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Government Incentives for Returning to Work

By: Maggie Lonsdale BA (hons) - Updated: 25 Jun 2010 | comments*Discuss
Government Incentives Return To Work

It’s not just the extra sandwiches and tube pass that you have to think about. It’s child care, dry cleaning and not having the time to do your own ironing, amongst all sorts of other issues.

Returning to Work can be a Costly Affair

There are so many benefits available for people that do not work, the UK government has been criticised for making it easier not to work than it is to actually work and contribute to the country.

Consequently, in recent years there has been a marked effort to increase the incentives for people to return to work, rather than make it easier to stay at home. This, of course, has all sorts of implications and considerations because there are all sorts of people. Some people want to work but ‘can’t afford to’ because of the cost of childcare or the fact that they will barely break even if they do go out to work.

Other people realise that if they work over a certain amount of hours (16 hours at the time of writing) they will have benefits cut that outweigh the income they will earn.

These issues, and others, lead to many people realising that, basically, they were better off not working. This is not to say that many of these people did not want to work, but felt that it was a false economy.

How to Ask

If you are keen to return to work but are not sure what your financial position will be, it is a good idea to look into all the potential government incentives available. Many such incentives are available only if you apply for them and some are automatic as long as you give the right people the right information. For example, to receive working tax credits you need to make sure that the Inland Revenue has up to date information on you and your family situation.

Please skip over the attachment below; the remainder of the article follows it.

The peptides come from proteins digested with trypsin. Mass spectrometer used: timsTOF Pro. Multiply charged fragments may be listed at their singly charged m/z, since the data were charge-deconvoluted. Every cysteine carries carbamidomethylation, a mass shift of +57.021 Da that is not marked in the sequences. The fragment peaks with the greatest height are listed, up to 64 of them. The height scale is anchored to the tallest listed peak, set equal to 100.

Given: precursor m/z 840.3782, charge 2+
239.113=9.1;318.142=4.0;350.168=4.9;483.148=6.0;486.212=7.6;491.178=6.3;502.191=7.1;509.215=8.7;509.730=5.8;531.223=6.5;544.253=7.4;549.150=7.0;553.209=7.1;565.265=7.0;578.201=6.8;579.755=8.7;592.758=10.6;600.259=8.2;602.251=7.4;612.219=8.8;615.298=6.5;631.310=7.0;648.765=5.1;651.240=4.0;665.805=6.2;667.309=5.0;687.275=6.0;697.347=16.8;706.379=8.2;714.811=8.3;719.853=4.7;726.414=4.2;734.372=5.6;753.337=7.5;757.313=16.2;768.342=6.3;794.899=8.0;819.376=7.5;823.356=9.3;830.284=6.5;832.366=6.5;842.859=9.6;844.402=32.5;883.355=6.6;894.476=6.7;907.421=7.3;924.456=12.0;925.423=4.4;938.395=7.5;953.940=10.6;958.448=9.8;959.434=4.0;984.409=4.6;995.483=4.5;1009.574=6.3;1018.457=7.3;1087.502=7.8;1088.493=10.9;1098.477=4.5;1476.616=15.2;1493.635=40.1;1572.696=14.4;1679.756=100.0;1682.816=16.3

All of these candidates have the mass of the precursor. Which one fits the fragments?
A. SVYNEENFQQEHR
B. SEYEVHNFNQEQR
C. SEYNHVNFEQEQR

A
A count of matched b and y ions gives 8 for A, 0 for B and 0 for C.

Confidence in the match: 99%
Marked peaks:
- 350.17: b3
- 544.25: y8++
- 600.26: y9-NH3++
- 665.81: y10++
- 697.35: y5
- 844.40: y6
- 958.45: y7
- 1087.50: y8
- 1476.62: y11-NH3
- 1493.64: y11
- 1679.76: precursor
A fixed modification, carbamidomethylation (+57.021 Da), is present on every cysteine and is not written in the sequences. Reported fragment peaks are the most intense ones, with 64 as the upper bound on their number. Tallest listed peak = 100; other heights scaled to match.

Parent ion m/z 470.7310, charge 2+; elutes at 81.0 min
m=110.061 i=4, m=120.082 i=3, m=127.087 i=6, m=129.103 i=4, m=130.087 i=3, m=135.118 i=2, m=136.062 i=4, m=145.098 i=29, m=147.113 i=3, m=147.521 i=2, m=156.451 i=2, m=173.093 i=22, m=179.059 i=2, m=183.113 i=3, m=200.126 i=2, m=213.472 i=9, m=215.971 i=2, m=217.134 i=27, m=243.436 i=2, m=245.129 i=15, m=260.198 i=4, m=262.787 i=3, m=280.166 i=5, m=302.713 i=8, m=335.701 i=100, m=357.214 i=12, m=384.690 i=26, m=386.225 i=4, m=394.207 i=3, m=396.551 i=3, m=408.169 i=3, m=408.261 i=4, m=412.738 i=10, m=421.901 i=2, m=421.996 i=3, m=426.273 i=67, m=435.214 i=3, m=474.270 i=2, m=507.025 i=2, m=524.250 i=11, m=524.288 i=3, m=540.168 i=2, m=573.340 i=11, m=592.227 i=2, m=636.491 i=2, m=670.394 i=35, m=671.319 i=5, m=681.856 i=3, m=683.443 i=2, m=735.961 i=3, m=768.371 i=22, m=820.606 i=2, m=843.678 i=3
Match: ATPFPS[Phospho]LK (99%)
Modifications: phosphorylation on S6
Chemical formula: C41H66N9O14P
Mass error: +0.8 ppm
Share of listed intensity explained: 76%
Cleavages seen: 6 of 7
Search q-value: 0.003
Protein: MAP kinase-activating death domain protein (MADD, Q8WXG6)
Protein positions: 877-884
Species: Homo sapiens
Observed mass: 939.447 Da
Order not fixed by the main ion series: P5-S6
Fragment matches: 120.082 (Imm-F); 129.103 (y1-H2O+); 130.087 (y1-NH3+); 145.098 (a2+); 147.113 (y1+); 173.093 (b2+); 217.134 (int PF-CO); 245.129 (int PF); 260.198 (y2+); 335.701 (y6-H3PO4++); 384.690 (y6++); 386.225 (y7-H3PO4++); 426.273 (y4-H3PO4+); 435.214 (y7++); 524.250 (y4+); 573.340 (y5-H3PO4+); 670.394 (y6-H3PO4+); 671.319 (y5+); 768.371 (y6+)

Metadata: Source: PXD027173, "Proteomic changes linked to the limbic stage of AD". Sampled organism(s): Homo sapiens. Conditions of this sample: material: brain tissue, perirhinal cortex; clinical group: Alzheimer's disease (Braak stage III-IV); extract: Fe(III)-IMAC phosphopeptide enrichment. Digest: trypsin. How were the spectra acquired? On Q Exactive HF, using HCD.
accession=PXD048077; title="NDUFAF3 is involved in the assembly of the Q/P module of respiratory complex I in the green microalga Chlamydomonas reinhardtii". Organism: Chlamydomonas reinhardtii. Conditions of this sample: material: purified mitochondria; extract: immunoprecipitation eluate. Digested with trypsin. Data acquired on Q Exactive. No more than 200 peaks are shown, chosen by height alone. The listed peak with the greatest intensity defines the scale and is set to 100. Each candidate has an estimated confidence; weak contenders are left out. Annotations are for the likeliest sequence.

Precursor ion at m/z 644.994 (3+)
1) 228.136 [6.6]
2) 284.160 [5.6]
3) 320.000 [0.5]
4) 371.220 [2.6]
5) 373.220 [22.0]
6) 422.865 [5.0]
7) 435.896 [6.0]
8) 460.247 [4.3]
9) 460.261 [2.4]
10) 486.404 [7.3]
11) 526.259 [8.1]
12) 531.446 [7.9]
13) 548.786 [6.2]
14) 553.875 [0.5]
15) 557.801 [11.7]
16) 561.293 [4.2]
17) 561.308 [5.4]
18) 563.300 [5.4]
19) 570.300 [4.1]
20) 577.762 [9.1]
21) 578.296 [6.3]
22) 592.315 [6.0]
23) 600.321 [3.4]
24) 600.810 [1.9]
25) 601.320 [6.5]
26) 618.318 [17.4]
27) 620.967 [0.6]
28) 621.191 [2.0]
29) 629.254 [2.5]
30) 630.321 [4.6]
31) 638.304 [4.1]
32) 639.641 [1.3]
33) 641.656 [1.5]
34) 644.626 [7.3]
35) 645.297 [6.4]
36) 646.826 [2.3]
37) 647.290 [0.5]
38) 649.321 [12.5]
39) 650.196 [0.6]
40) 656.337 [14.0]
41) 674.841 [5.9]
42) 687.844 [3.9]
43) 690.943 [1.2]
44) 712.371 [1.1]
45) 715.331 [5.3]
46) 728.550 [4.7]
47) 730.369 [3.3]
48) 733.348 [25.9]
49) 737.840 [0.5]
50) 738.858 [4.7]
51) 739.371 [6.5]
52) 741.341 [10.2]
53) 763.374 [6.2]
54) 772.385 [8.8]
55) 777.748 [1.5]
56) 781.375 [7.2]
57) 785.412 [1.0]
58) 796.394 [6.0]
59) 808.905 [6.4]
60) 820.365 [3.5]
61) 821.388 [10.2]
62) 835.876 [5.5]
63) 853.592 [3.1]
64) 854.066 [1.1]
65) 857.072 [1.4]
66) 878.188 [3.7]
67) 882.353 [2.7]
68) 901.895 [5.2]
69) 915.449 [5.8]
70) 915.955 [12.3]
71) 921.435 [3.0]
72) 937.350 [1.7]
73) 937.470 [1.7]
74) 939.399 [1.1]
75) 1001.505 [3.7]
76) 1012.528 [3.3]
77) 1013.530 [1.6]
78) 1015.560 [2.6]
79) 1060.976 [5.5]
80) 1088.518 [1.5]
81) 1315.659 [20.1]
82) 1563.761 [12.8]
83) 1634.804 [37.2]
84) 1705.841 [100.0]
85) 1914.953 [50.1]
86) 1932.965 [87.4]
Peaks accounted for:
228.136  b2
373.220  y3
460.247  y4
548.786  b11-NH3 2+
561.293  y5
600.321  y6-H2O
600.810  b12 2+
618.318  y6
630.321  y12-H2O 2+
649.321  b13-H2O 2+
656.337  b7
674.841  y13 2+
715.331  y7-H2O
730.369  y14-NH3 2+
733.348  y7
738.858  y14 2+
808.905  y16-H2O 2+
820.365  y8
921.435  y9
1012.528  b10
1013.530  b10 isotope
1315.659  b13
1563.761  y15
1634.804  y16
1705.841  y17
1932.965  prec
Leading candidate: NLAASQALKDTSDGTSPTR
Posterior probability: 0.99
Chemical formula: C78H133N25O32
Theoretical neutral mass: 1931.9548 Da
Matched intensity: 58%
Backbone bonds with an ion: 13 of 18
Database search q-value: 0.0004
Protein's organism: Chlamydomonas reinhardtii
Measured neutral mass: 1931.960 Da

Where to Start

Your local job centre is a good place to start because, even if you have never claimed any benefits before, the experts there will know where to ‘sign post’ you to get the appropriate advice.

There is also a very helpful government phone line to call for advice. You can either find the number by asking at your local Inland Revenue office or looking on the Department of Work and Pensions website, which also has a great deal of information online. It is on this website that you can answer a series of questions that helps you to understand what you may or may not be entitled to – it has been written very clearly and is geared up to making sure people get everything they are entitled to in order to make the return to work as easy as possible.

Possible Incentives

The types of incentives that you may be entitled to include tax credits for working families, child care vouchers to help pay for costly childcare, start up incentives for people looking to start their own businesses and there is a new scheme being discussed proposing cash incentives to encourage stay at home mums to return to work.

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